Course Integration Paper Jeremiah 29

1832 Words Jan 22nd, 2014 8 Pages

A Paper
Presented to
Dr. Ken Hanna
Dallas Theological Seminary
In Partial Fulfillment
Of the Requirements for the Course
BE101 Bible Study Methods and Hermeneutics

Pamela Frazier December 2013

Course Integration Assignment: Jeremiah 29:11

I. Five Timeless Universal Principles

II. Theme

III. Outline for Sermon or Lesson

IV. Interpretation in Original Context

V. Application

I. Truth Statements (Universal Principles)

1. God thinks about us.

2. God has a plan and a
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They urged the captives to maintain a posture of non-cooperation with the Babylonians. Jeremiah warned that the prophets and diviners were prophesying falsely. God’s disavowal of these men in verses (8,9,21,23,and 31) repeats a constant theme of the book: “They are speaking šeqer, “falsehood, lies,” in his name, and he has not sent them.”7 Contrary to the lies of the false prophets, the exile will continue for seventy years, but there is a gracious promise from the Lord. “After this time frame is “completed” God will visit his people; then God will “fulfill” (qwm) his “good word” (dābār ṭôb) to them, that is, his promise to restore them to “this place” (i.e., Judah and Jerusalem.”8 (Jer. 29:8–10).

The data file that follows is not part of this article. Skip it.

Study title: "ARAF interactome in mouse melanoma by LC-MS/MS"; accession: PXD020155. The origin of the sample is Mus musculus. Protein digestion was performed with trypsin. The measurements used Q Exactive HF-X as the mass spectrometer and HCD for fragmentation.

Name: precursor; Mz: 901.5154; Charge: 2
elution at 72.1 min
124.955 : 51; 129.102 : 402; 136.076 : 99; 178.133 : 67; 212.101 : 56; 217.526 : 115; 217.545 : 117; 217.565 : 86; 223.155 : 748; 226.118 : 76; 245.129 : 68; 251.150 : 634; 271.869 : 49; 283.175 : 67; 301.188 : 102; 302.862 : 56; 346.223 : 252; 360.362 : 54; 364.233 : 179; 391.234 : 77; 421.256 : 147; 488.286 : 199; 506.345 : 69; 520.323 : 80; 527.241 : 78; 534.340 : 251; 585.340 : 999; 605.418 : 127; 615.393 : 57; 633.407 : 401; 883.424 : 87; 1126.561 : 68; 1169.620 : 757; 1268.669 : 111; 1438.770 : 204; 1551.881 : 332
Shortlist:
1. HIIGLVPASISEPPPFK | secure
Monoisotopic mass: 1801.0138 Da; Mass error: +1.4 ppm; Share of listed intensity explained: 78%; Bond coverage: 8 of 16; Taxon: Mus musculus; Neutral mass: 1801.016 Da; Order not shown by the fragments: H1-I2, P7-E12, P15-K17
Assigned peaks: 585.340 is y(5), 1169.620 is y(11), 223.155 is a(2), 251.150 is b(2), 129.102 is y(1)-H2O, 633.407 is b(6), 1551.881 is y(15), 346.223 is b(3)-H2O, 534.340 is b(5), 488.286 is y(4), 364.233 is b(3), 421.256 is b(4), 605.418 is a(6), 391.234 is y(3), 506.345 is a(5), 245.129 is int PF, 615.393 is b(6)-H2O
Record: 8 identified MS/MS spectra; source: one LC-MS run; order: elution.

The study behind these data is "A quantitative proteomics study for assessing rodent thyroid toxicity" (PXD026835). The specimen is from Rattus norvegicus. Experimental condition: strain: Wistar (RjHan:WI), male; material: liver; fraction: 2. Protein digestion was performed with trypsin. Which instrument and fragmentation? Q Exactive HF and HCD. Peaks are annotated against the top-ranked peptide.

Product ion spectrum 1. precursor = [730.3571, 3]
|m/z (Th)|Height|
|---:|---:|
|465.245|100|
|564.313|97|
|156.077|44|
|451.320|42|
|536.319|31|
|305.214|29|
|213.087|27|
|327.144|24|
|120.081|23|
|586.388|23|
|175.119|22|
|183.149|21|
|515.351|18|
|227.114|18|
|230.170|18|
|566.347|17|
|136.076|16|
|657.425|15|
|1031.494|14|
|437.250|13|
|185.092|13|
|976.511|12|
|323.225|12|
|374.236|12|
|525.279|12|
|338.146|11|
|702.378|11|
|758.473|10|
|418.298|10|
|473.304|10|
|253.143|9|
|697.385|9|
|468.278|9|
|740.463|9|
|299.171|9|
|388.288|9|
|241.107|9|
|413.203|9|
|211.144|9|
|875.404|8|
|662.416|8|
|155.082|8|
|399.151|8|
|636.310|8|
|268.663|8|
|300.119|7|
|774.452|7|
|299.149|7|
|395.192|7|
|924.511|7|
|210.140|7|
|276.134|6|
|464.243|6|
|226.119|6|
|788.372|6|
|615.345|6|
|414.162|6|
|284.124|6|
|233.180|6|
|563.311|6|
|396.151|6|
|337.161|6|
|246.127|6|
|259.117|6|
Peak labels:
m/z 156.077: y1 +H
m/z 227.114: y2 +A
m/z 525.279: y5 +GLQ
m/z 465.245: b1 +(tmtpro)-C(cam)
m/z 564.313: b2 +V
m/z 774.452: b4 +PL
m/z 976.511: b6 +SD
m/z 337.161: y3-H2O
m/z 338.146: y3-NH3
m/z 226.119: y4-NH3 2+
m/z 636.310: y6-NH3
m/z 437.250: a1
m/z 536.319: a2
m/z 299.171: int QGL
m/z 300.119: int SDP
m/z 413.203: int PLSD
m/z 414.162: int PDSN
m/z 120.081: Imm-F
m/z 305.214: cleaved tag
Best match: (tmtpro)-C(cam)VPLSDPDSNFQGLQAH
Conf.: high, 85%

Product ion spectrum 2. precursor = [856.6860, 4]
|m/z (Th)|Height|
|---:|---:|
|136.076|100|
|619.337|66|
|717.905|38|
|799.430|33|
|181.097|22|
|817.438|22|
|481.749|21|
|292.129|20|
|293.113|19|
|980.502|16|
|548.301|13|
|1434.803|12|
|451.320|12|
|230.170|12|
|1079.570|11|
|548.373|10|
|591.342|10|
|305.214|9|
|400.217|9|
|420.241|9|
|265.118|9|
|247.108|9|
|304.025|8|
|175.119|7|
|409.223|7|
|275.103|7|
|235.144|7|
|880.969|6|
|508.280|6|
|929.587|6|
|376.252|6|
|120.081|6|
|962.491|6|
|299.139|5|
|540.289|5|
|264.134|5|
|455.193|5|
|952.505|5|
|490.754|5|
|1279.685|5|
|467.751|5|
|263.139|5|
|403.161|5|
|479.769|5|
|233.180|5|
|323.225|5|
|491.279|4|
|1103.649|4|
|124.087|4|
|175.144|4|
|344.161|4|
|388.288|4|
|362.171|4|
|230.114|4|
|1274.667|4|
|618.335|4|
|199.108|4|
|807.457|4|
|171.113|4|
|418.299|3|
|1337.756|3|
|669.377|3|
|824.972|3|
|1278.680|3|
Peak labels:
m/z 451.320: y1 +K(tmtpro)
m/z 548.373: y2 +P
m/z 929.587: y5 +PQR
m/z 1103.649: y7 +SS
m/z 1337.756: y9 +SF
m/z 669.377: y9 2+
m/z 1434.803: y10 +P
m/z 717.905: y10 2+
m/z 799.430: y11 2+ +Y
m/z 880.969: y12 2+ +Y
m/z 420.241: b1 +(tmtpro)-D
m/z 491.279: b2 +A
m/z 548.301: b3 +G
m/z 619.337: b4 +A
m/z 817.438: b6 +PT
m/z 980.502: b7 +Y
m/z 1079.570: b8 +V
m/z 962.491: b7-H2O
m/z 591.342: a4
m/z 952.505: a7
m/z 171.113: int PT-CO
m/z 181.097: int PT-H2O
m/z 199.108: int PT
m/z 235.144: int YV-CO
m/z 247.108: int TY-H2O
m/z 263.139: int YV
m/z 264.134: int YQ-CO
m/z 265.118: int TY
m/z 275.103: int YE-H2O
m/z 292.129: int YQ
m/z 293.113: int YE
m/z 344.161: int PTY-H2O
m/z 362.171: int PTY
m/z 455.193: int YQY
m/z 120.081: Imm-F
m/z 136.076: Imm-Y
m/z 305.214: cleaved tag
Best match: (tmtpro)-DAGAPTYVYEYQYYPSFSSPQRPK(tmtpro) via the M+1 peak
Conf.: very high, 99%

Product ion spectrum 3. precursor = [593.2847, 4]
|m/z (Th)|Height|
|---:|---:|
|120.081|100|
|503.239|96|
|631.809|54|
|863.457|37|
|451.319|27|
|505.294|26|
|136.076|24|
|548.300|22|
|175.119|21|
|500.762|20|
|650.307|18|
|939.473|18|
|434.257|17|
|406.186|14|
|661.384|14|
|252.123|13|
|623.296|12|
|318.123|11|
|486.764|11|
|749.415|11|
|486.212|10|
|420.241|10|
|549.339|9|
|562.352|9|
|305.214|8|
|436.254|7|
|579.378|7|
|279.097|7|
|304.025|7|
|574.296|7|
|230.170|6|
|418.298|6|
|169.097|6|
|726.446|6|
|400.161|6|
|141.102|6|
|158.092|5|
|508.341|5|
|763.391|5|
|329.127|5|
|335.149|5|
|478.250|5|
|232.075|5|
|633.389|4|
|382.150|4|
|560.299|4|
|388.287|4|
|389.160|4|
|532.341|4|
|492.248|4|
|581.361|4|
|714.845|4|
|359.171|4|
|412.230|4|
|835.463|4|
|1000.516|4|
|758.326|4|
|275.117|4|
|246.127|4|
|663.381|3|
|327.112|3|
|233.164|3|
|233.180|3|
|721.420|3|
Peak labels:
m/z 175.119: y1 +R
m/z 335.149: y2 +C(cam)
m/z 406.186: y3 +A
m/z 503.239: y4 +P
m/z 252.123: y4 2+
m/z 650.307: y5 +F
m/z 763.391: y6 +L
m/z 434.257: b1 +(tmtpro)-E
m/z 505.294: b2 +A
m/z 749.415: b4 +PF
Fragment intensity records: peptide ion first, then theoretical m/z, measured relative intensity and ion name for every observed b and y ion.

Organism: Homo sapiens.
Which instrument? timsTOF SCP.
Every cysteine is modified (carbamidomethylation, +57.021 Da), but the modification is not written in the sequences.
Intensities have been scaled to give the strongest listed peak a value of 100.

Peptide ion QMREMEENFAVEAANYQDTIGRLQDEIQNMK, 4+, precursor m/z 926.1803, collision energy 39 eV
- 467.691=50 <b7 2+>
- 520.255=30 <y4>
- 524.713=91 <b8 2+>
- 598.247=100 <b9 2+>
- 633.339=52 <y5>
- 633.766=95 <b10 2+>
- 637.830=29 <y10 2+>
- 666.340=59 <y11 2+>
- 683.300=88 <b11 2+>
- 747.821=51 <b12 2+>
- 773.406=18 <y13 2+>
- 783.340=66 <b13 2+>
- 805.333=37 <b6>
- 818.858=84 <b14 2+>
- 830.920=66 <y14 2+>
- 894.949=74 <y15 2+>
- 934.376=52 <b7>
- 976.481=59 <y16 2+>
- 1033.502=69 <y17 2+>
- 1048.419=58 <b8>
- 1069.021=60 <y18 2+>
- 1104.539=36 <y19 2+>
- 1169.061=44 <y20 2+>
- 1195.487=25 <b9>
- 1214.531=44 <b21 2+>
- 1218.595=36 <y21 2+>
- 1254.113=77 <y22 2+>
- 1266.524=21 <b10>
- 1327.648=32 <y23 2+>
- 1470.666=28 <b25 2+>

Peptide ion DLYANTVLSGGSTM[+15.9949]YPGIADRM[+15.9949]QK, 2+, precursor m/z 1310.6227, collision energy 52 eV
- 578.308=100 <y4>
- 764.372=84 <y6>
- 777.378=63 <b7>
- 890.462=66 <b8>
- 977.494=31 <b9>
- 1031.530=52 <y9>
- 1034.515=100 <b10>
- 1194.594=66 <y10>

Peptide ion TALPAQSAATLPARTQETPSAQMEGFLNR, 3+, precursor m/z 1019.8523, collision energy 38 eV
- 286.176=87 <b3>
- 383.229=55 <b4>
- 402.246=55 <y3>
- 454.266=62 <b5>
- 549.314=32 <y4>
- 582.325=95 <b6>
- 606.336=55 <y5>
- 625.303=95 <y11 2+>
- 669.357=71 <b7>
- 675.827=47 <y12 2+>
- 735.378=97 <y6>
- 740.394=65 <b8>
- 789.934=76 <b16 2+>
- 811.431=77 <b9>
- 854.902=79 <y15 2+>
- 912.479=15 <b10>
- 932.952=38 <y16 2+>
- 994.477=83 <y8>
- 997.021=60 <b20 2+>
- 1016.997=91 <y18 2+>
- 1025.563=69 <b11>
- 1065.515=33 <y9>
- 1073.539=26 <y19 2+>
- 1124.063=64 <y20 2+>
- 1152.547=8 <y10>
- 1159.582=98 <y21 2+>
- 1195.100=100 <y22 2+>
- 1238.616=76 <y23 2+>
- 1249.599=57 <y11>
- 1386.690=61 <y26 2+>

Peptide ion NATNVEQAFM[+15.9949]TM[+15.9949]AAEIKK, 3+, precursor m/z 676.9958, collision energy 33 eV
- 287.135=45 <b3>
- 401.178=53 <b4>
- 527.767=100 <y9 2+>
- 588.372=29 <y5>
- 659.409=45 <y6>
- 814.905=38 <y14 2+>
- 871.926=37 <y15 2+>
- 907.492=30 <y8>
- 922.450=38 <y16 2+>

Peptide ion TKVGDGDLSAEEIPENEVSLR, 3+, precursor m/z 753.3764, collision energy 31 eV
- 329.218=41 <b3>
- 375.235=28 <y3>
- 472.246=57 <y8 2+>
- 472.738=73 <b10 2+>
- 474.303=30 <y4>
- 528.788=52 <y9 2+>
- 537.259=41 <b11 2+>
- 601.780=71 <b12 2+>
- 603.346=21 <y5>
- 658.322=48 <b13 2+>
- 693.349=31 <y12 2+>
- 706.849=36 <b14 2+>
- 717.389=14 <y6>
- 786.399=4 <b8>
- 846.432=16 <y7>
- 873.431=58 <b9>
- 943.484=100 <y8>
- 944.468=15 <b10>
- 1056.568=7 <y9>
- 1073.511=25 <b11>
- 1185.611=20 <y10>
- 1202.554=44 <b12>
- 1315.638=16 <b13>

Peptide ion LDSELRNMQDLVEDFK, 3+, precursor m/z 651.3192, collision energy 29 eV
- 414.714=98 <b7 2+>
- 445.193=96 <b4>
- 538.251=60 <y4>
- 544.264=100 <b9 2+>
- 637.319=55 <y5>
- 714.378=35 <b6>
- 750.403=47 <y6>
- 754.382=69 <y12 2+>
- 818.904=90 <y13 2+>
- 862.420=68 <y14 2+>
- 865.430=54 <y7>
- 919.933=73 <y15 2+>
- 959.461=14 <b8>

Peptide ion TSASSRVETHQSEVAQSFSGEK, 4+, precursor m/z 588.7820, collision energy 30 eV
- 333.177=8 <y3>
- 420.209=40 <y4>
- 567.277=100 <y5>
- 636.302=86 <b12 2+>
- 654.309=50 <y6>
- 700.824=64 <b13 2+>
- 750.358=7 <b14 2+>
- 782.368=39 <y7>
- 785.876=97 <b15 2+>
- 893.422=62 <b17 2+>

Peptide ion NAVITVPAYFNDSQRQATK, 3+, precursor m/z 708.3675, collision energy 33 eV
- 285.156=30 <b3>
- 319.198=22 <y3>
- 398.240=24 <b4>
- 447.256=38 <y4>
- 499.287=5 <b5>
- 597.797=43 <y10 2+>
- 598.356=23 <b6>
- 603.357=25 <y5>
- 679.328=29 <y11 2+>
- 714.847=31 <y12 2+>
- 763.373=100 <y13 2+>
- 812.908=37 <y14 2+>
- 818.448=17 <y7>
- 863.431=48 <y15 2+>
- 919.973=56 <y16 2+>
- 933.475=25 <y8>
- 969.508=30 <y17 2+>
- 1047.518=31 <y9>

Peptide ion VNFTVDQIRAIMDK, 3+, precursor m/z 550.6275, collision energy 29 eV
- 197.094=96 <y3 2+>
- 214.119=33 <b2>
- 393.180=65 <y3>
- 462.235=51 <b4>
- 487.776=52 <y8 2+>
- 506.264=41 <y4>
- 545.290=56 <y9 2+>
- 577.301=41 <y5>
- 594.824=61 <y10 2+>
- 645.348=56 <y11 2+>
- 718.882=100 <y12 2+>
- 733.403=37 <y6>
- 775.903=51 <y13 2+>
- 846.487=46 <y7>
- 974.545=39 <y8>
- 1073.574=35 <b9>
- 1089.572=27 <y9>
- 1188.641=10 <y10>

In the Old Testament Survey Series by James E. Smith, it notes, “God’s plans for the captives were positive but not immediate. He was planning for their “welfare, future and hope.” 9
The emphatic first-person pronoun ( “for I myself know”), in verse 11 puts the focus and real emphasis on the subject of the sentence, God. God is the one who knows the plans and the Lord gives strong assurance of his intentions toward his people. When he focuses on [“knows”] his own thoughts and plans, it is good news for them. Whereas in the past Yahweh was planning disaster (rāʿâ) against them (the phrase ḥāšab maḥšabôt, “planning plans,” occurs in 18:11 in the context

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